Tammy was a fresh graduate from an Ontario university. She was about 22 years old, and spending a year teaching in Korea was to be her first big international experience. It all seems romantic and wonderful when you’re young and sitting in Canada, and then you get here. Tammy arrived in my little corner of Hell—living in rural Korea thirty years ago really was a horror—a giggling mass of excitement and good intentions. The school director was happy to see her as he was short-staffed. I was happy to see her because I’d been living as the lone white guy in that Korean fishing village for months and I was going stark raving mad.

To celebrate Mr. Lee took the entire staff out for a nice Korean dinner. At that time in Yeosu (여수) if you wanted to go out for a decent meal you had two choices, sushi or Korean barbecue. Mr. Lee chose sushi. Yeosu’s sushi was hardcore, as you’d expect from a Korean fishing village. There were slabs of raw fish, uncooked mollusks and sea urchin, which if you’ve never tried is really tough to get down—there was none of this California Sushi Roll shit.

So, off we went to a restaurant. As we were a group of perhaps a dozen, we were able to get our own little private room, that had one of those tables with the legs cut short so that you could sit cross-legged on the floor while eating, Japanese style. The table ran parallel to the back wall of the room, so nearly half the people sat against the back wall, with the table in front of them. Tammy, as the guest of honor, was seated in the center of the table, with her back against the wall. There were at least two or three people on either side of her. On her left sat the boss, Mr. Lee, and on her right sat Mrs. Lee. The rest of us were randomly gathered around Tammy, who was the evening’s focal point.

As I’m telling this story, you have to bear in mind that this was 25+ years ago, and the availability of different types of food around the world has increased exponentially since then (The WTO and My Waistline). This was a time when not every gas station in Canada was serving sushi rolls. Most small- and medium-sized cities had no sushi. For the adventurous western Canadian, you could go to Vancouver and try it. Probably Toronto had sushi restaurants too.

So, this was a new experience for our girl Tammy. She bore up under the strain pretty well. It was very obvious to me, watching her face, that she was not enjoying the meal, but she managed to put on a reasonable show. You know, smiling, nodding, joining the conversation, complimenting the food, having a bit of Soju, and just generally holding her end socially. Neither the boss, nor any of the other Korean staff seemed to suspect just what a difficult time she was having choking down the food. Of course they wouldn’t. It was a really fine, high-end, dining experience—they weren’t looking for signs of dietary distress or nausea.

But, Tammy was showing all the classic signs. She was barely touching her food, while doing her best to appear to be enjoying the meal with all the fake gustatory verve she could muster.  But, a slightly closer look revealed she was green around the gills. Whenever she put some raw seafood in her mouth you could see that it wasn’t going anywhere. She would chew, and chew, and chew, trying to get it down, but it just stuck there. Inevitably she’d have to take a drink, and try to swallow it like a pill.

I’m not as fully evolved as I appear, I’m definitely capable of enjoying a bit of schadenfreude from time to time. I especially enjoy watching people suffer through culture shock, I suppose because I’ve spent so much of my life doing the same. I was seated opposite Tammy, and had a terrific view of the whole spectacle.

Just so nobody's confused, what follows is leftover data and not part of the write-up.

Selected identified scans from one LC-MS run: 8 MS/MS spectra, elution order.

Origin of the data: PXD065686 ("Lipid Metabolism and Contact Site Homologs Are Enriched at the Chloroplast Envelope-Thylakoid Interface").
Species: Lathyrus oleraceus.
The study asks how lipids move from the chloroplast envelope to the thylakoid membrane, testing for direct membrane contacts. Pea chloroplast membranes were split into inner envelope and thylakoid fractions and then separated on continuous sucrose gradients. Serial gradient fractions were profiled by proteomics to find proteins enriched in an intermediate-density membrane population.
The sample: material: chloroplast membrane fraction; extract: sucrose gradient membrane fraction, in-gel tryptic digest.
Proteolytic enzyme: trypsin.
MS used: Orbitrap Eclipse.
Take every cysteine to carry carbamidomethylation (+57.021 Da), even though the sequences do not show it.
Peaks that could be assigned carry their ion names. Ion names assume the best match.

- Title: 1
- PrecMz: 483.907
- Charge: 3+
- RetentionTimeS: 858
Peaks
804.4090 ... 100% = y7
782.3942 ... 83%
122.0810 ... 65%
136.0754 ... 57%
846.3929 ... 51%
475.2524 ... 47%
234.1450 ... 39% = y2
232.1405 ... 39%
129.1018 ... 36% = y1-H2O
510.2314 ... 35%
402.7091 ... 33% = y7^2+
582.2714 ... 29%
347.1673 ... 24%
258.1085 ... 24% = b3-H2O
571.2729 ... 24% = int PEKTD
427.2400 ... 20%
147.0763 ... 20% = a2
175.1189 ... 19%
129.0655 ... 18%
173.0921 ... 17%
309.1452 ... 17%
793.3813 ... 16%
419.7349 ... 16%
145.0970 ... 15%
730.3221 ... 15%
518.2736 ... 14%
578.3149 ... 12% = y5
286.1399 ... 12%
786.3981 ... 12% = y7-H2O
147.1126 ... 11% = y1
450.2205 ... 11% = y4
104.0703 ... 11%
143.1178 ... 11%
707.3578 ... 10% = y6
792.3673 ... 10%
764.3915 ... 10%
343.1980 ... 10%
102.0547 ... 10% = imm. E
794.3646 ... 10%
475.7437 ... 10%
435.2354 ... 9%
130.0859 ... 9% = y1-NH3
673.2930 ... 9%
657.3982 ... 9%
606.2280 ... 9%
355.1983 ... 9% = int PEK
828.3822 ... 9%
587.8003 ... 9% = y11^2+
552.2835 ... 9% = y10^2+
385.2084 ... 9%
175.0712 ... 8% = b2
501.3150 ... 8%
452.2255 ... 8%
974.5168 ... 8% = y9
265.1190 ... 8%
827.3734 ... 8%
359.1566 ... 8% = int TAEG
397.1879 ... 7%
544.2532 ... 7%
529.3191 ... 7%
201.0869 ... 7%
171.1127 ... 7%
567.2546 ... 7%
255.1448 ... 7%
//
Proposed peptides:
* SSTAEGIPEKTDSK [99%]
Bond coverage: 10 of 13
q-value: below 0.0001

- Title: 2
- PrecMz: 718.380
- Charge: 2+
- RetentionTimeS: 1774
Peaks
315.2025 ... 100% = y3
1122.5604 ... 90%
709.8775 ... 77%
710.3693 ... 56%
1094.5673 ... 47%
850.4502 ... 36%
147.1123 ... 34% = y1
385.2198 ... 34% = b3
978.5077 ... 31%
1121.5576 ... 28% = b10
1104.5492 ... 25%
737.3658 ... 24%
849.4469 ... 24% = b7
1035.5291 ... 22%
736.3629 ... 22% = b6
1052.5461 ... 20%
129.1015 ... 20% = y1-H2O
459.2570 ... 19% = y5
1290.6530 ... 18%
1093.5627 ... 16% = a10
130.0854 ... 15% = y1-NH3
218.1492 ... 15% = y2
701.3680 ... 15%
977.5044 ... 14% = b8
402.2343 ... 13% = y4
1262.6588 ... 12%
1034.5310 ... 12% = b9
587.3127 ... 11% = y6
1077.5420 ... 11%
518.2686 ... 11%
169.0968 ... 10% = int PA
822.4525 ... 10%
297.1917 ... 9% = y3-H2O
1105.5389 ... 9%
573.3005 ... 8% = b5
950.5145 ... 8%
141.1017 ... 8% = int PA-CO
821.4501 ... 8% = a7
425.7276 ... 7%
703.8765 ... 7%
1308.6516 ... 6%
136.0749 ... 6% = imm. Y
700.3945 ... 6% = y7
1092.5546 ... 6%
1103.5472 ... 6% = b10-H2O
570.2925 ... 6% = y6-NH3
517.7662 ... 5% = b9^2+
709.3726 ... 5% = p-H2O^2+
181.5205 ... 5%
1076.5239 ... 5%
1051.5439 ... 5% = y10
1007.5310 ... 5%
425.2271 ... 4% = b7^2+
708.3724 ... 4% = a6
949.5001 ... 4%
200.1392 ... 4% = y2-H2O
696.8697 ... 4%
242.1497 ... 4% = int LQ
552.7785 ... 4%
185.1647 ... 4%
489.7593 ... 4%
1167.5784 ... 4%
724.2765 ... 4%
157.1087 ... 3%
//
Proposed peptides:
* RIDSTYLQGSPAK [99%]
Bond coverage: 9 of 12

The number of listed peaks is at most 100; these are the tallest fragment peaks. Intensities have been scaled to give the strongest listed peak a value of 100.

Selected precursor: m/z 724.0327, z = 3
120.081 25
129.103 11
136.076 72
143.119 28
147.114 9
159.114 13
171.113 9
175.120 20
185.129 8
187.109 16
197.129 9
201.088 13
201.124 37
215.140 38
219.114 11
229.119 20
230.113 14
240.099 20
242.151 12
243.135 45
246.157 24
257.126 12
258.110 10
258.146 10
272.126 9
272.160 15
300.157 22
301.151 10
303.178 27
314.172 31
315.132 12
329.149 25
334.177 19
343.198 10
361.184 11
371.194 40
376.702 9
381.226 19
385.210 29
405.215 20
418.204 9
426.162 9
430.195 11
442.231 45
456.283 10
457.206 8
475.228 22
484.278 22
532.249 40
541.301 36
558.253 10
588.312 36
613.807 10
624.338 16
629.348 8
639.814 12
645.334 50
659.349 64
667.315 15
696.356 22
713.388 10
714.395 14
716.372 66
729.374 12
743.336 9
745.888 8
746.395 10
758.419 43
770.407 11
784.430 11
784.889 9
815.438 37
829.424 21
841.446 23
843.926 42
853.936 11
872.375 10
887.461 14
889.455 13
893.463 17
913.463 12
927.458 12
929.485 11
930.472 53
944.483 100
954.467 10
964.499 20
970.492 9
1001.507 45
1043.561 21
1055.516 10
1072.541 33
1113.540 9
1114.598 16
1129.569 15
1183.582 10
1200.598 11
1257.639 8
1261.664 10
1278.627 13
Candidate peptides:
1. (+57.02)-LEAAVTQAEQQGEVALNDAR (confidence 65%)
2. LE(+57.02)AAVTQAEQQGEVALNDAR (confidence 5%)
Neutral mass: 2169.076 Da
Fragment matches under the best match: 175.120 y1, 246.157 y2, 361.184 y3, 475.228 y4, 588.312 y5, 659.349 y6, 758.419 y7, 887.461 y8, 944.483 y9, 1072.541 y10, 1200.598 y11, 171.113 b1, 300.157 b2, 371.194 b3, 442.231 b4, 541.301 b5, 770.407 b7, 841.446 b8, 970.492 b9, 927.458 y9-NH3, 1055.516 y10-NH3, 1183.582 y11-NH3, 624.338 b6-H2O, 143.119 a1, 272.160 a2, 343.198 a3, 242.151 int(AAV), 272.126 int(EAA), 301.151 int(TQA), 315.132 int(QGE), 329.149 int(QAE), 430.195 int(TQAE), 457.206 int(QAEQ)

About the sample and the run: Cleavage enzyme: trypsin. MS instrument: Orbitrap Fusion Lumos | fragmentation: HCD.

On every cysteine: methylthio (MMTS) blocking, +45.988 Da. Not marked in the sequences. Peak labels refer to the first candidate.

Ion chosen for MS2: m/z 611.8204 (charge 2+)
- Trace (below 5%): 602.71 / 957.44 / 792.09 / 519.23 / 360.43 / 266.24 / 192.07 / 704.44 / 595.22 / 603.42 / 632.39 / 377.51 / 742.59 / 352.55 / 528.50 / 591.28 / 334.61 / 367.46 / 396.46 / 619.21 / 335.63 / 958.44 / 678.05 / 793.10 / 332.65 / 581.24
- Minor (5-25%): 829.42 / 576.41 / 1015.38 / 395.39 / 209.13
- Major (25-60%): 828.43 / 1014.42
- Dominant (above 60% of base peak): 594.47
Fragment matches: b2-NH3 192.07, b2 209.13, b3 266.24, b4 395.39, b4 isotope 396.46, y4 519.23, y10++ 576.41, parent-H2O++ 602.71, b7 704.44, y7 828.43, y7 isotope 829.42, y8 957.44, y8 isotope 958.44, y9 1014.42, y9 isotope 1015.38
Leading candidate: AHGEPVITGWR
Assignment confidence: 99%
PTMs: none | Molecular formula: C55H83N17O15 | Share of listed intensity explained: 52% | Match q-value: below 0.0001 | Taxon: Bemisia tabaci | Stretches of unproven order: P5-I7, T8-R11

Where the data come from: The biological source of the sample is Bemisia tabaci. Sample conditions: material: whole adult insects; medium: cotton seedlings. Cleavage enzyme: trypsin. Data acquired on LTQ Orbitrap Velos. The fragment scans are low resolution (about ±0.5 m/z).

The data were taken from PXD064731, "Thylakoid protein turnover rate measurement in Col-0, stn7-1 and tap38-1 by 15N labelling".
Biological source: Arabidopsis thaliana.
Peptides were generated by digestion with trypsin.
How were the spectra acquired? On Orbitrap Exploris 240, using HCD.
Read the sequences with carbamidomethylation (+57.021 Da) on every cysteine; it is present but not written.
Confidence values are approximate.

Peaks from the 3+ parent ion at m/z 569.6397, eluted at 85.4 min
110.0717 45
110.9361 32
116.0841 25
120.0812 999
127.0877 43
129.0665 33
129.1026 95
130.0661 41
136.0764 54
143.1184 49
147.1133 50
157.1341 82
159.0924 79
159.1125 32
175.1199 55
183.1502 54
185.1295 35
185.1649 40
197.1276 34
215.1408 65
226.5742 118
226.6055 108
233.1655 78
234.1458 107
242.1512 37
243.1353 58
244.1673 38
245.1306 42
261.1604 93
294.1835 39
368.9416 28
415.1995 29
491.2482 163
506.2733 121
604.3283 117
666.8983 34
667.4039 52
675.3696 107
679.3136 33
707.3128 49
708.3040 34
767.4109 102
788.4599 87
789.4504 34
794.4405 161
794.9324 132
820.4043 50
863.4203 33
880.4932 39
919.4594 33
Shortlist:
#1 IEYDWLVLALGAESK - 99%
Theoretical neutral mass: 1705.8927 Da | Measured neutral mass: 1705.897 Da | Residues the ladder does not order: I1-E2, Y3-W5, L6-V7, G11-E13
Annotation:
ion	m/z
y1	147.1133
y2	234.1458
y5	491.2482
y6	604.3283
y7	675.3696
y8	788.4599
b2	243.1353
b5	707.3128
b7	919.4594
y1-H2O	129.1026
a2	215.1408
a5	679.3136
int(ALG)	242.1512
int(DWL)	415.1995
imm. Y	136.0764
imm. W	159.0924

The meal was coming to an end, and Tammy, realizing the ordeal was ending, was visibly beginning to relax. I was proud of her. Then the final dish arrived. The table hushed in anticipation as the server came from the kitchen carrying the pièce de résistance. I knew something was wrong when I saw Tammy turning from sickly green to pale white. I looked over my shoulder to see the waitress carrying a large platter of slimy looking things—and they were moving. I had never seen the likes before. It looked like a heaping platter of wet writhing worms.

I turned my head back to the table, just in time to see Tammy, who was trapped between Mr. and Mrs. Lee, move her head to the left, and forcefully puke down Mr. Lee’s side, from ear to waist. Such a pity, she had done so well.

But, on the plus side, I thoroughly enjoyed the show. Mr. Lee was an ass—it was awesome.

What had been delivered to our table turned out to be Korean-style Dancing Octopus Legs (video here). According to Wikipedia San-nakji (산낙지) is a raw long armed octopus (Octopus minor), a small octopus species. They are killed before being cut into small pieces and served. The octopus’ complex nervous system, with two-third of its neurons in the tentacle’s nerve cords, allows the octopus to exhibit a variety of reflex actions without brain activity. In other words, the tentacles move on the plate posthumously.

As a meal, the San-nakji was tough to stomach, but as dinner entertainment, it put on one hell of a show.

 

 

 

Taiwanese Delicacies #3: Taiwanese Meatballs

If your Taiwanese friend offers to take you for meatballs, you’re in for a surprise. 肉圓 (Chinese: rou yuan, Taiwanese: ba wan; for this dish the Chinese pronunciation is acceptable) literally translates as meatball, but has no resemblance to the Swedish or Italian versions. It is a large football-shaped blob of whitish or clear silvery gelatinous gluten-looking material, served floating in a reddish brown sauce.

The mucilaginous looks of rou yuan come from its outer layer of rice and sweet potato flour. Rou yuan is served either with a thick chewy [silvery] outer layer, or a softer, more delicate, [whitish] outer layer. Both are tasty, I tend to prefer the softer version—it is a less gloppy eating experience. The rou yuan’s filling is generally pork with bamboo shoots and shiitake mushrooms. Sometimes there will be a vegetarian option.

Rou yuan is either steamed, or cooked in oil and left to soak in warm oil. It’s served individually in a small bowl, covered in a sweet chili sauce. The sauce is similar to the O-a-chian (蚵仔煎) sauce, basically a mix of ketchup, sugar, garlic paste, chili and rice flour, or similar ingredients.

Rou Yuan is generally easy to find, with many small neighborhood restaurants serving it. But, if you’re having a hard time finding it, as always, head to the nightmarket, the spiritual home of Taiwanese cuisine.